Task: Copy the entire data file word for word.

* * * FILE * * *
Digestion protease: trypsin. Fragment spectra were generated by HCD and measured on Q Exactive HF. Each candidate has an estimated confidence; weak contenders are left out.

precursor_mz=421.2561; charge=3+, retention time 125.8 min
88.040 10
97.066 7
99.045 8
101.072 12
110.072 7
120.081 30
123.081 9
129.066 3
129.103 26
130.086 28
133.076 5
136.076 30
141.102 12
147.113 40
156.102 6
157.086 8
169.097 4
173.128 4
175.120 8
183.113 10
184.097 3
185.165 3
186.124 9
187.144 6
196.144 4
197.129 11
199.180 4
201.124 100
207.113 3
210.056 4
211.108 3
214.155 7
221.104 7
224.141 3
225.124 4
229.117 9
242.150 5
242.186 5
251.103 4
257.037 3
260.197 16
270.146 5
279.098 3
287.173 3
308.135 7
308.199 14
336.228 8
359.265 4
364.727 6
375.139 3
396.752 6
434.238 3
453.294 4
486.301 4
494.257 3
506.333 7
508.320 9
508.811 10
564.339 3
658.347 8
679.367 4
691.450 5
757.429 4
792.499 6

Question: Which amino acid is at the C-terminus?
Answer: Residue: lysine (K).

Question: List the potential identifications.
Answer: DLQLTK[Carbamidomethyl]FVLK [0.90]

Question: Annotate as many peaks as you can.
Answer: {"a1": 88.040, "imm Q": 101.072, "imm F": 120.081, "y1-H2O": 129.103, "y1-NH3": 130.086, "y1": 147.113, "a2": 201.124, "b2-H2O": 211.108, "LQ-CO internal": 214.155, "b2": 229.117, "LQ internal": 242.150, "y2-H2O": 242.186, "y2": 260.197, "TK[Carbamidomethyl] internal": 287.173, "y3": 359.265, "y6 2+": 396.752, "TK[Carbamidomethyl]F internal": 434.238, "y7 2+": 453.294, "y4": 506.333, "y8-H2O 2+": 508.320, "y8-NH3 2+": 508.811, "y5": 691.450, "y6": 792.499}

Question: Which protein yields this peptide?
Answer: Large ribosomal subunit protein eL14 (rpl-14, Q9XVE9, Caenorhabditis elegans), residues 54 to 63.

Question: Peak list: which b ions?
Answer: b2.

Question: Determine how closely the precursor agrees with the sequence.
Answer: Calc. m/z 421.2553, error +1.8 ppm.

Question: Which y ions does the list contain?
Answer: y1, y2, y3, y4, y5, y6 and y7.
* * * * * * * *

Digestion protease: trypsin. Fragment spectra were generated by HCD and measured on Q Exactive HF. Each candidate has an estimated confidence; weak contenders are left out.

precursor_mz=421.2561; charge=3+, retention time 125.8 min
88.040 10
97.066 7
99.045 8
101.072 12
110.072 7
120.081 30
123.081 9
129.066 3
129.103 26
130.086 28
133.076 5
136.076 30
141.102 12
147.113 40
156.102 6
157.086 8
169.097 4
173.128 4
175.120 8
183.113 10
184.097 3
185.165 3
186.124 9
187.144 6
196.144 4
197.129 11
199.180 4
201.124 100
207.113 3
210.056 4
211.108 3
214.155 7
221.104 7
224.141 3
225.124 4
229.117 9
242.150 5
242.186 5
251.103 4
257.037 3
260.197 16
270.146 5
279.098 3
287.173 3
308.135 7
308.199 14
336.228 8
359.265 4
364.727 6
375.139 3
396.752 6
434.238 3
453.294 4
486.301 4
494.257 3
506.333 7
508.320 9
508.811 10
564.339 3
658.347 8
679.367 4
691.450 5
757.429 4
792.499 6

Question: Which amino acid is at the C-terminus?
Answer: Residue: lysine (K).

Question: List the potential identifications.
Answer: DLQLTK[Carbamidomethyl]FVLK [0.90]

Question: Annotate as many peaks as you can.
Answer: {"a1": 88.040, "imm Q": 101.072, "imm F": 120.081, "y1-H2O": 129.103, "y1-NH3": 130.086, "y1": 147.113, "a2": 201.124, "b2-H2O": 211.108, "LQ-CO internal": 214.155, "b2": 229.117, "LQ internal": 242.150, "y2-H2O": 242.186, "y2": 260.197, "TK[Carbamidomethyl] internal": 287.173, "y3": 359.265, "y6 2+": 396.752, "TK[Carbamidomethyl]F internal": 434.238, "y7 2+": 453.294, "y4": 506.333, "y8-H2O 2+": 508.320, "y8-NH3 2+": 508.811, "y5": 691.450, "y6": 792.499}

Question: Which protein yields this peptide?
Answer: Large ribosomal subunit protein eL14 (rpl-14, Q9XVE9, Caenorhabditis elegans), residues 54 to 63.

Question: Peak list: which b ions?
Answer: b2.

Question: Determine how closely the precursor agrees with the sequence.
Answer: Calc. m/z 421.2553, error +1.8 ppm.

Question: Which y ions does the list contain?
Answer: y1, y2, y3, y4, y5, y6 and y7.